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Doc Rivers’ Green Lighting Trade To Bring His Son to His Team Is Rare Case of Black Nepotism in NBA

Father and son are now on the same team.

Father and son are now on the same team.

Blacks are hardly ever in a position on professional sports teams to use their influence to add family members to a team for which they work. You see it all the time on the other side. But Doc Rivers has the juice as coach and president of basketball operations, and he used it.

His son, 22-year-old Austin Rivers, is a member of the Los Angeles Clippers, and he’s out of Boston and playing for Daddy because Daddy made it happen. The Clippers traded first-round pick Reggie Bullock to the Phoenix Suns and Chris Douglas-Roberts and a second-round draft pick to the Celtics for Doc Rivers’ son, who has not distinguished himself as an NBA player. Oh, and they cut Jordan Farmar, to make room for Austin.

Austin Rivers has not done much on the court, but he will make history, though. According to the Elias Sports Bureau, when Doc Rivers puts his son in a game, Austin Rivers will become the first son to play for his father in NBA history. Coby Karl was briefly a member of the Denver Nuggets in 2010 under his father George Karl. However, Coby did not play for Denver during that stint, which occurred while his father was out recovering from throat cancer.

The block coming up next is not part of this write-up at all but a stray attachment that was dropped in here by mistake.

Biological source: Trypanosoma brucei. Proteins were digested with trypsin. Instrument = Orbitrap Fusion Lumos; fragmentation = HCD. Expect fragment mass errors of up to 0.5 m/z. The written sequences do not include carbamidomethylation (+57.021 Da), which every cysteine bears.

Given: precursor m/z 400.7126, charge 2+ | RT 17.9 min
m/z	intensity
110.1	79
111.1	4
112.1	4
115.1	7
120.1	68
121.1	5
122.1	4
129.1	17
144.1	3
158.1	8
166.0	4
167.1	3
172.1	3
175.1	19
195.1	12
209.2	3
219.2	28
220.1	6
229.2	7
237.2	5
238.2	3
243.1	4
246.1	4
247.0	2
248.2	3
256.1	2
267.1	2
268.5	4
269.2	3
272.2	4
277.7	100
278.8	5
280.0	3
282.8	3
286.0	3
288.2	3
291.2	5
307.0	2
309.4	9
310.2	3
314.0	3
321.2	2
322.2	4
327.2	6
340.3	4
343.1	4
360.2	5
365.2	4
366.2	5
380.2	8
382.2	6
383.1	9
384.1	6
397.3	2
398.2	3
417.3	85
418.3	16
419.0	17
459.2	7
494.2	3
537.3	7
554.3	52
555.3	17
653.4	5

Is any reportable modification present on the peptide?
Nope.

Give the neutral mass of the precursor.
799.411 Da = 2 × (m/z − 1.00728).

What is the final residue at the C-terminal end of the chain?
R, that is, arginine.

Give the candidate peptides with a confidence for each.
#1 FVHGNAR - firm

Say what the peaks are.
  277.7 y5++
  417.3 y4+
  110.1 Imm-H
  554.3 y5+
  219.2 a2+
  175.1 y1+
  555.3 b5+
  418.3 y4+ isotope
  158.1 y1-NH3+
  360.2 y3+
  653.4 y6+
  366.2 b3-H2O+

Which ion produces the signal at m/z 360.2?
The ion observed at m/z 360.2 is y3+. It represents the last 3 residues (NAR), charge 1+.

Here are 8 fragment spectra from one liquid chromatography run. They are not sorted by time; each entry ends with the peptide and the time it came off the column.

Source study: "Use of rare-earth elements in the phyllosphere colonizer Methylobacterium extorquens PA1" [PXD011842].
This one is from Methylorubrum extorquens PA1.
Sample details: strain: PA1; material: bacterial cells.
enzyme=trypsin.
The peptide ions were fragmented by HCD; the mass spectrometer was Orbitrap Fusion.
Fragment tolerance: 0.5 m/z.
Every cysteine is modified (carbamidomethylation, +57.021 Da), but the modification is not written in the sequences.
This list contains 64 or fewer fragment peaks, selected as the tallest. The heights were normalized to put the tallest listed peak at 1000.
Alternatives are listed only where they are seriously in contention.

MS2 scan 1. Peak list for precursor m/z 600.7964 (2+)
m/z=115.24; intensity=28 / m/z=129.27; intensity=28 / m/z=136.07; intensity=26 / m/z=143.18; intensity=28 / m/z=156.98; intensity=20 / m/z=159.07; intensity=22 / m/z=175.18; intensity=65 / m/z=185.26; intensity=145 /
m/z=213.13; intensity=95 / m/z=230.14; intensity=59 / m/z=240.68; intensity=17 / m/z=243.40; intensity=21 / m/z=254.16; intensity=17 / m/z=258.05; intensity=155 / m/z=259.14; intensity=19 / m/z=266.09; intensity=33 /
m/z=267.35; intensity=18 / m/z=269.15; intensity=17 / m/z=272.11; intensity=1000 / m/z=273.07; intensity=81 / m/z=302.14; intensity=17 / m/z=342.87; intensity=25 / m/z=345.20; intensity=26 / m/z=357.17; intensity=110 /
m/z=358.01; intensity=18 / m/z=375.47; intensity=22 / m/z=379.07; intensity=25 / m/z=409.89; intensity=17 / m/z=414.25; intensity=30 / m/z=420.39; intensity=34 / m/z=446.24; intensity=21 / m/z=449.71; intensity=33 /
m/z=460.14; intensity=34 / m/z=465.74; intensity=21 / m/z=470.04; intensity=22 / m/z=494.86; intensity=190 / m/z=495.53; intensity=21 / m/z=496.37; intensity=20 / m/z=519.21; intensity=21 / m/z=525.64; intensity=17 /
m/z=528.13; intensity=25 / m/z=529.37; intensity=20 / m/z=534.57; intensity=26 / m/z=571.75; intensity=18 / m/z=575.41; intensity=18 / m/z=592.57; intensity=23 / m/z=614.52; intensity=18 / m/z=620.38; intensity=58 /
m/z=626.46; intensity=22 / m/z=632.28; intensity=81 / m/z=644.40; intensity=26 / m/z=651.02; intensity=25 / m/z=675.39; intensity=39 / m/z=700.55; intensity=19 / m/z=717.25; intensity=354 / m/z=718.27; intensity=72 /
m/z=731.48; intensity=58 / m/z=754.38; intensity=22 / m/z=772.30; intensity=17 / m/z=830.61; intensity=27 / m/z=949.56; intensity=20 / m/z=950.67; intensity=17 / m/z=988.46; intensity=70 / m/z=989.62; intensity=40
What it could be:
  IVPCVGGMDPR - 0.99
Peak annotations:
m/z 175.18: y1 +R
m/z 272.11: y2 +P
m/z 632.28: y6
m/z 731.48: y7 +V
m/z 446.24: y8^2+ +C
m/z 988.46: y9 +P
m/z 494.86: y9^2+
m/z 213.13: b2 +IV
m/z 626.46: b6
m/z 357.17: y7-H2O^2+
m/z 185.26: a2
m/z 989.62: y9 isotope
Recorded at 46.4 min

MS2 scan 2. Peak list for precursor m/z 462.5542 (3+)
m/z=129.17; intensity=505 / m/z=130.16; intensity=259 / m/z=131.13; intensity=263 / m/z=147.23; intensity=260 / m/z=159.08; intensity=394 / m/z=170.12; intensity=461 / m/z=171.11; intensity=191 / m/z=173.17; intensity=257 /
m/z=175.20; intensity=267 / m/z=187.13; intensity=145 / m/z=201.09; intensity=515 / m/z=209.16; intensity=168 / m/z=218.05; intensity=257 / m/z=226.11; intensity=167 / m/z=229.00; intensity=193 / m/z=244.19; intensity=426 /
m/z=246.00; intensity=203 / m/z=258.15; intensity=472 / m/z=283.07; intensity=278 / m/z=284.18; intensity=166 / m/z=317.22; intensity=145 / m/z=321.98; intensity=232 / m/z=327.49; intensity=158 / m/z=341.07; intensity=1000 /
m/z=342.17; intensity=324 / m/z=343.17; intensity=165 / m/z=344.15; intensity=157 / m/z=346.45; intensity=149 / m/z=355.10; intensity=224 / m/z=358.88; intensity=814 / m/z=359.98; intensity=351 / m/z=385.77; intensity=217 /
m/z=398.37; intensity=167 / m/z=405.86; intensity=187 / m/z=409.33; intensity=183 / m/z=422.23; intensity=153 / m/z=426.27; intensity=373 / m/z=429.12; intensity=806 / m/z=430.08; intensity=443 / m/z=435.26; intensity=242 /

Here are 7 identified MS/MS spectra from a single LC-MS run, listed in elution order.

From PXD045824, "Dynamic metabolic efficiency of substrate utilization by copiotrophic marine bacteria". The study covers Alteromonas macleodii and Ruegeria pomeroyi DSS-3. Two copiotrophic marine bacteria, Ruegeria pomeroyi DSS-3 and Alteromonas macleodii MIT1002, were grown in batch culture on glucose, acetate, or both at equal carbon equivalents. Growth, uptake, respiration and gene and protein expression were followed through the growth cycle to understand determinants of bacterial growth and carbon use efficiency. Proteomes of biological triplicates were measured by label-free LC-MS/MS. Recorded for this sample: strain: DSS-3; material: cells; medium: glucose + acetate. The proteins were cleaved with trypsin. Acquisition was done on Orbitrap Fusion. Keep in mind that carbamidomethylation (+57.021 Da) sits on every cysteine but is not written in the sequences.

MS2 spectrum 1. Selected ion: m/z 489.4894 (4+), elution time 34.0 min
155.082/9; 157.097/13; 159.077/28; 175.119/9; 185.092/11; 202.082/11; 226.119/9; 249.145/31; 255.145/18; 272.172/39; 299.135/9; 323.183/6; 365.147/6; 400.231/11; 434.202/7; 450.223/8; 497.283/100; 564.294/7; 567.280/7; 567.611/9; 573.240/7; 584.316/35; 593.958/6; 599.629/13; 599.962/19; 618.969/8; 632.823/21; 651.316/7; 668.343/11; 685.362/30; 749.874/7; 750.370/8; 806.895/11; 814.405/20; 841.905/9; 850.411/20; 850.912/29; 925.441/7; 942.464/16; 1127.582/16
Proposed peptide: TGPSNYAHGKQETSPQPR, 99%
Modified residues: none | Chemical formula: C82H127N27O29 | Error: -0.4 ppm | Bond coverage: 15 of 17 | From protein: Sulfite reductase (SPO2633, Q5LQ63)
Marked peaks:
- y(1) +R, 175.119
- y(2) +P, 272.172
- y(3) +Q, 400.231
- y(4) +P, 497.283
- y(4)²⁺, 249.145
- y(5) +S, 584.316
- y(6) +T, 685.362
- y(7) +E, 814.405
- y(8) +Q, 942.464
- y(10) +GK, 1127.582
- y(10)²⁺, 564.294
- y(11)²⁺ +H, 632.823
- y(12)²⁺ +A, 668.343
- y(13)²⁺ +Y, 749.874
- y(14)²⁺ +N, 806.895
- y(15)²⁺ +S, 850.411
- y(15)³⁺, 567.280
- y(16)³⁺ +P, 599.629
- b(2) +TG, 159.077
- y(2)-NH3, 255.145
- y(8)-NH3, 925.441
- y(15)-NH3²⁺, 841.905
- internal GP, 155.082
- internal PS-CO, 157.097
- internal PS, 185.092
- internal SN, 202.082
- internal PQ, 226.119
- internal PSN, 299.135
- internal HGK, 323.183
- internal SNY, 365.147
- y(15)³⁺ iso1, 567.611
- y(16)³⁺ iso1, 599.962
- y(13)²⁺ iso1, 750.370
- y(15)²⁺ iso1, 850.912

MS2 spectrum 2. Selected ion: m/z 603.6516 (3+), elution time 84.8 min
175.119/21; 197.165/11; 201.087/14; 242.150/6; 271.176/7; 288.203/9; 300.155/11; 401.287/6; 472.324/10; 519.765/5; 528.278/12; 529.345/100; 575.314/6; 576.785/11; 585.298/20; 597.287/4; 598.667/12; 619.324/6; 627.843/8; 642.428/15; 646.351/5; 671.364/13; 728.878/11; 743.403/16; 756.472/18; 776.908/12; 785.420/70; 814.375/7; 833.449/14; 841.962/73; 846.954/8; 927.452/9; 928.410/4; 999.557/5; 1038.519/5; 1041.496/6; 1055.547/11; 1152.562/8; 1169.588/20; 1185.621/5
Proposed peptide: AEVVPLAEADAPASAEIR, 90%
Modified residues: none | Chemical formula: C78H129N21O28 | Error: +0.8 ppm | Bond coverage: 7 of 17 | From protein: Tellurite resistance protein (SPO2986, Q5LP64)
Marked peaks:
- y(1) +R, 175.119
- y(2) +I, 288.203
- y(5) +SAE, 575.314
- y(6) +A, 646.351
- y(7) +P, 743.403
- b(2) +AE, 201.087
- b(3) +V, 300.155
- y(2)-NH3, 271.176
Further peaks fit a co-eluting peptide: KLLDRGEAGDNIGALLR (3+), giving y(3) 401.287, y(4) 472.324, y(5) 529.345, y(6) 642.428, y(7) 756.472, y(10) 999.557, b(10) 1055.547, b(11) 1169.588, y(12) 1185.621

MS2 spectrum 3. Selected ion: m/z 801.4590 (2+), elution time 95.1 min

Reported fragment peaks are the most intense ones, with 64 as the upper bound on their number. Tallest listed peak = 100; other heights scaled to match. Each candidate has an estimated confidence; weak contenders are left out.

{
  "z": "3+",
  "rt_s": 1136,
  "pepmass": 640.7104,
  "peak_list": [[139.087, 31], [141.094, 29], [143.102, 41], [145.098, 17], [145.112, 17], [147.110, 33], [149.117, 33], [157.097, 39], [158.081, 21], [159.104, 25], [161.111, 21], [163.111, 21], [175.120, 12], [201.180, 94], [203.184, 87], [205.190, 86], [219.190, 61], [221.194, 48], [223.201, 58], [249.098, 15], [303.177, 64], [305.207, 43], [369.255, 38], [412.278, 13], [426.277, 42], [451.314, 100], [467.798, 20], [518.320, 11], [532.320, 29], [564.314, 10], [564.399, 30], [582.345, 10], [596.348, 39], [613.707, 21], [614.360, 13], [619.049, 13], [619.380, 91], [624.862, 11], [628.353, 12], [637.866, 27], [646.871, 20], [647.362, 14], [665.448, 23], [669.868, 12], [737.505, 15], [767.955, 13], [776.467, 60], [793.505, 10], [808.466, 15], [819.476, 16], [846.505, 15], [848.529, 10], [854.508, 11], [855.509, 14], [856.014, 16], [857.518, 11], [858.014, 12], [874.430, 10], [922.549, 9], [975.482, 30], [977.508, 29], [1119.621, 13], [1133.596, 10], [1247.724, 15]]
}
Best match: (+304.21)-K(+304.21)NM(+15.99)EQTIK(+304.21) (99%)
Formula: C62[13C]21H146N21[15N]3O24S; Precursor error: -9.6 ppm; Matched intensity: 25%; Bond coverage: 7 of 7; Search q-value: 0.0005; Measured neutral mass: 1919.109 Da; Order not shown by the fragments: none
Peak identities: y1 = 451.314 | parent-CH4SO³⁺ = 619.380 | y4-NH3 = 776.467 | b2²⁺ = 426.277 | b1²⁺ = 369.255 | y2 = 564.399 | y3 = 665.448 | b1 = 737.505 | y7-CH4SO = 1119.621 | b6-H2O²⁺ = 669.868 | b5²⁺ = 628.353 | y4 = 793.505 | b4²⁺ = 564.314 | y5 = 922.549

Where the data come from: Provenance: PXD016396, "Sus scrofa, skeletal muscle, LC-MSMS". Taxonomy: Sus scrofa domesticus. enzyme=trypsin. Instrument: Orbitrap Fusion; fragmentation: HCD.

Doc Rivers apparently wanted his son around to spend time with because there does not appear to be room for him to play on a team with championship ambitions. It actually, when you look at it, could have been a move by the father to extend the career of his son.

“I probably show favoritism to Blake (Griffin) and Chris (Paul),” Doc Rivers said. “I love my son, but I think I’m going to still favor Blake and Chris and those guys.”

Whether Austin Rivers is really a player or not is open to debate. He was drafted 10th overall by New Orleans in 2012 after one season at Duke. He averaged 6.8 points, 1.9 rebounds, 2.3 assists and 21.4 minutes in 35 games this season for the Pelicans. In 165 games in three seasons with New Orleans, he averaged 6.9 points, 2.3 assists, 1.9 rebounds and 21.4 minutes.

His contract is up after this season. Now he has some place to land, with his father having created the cushion.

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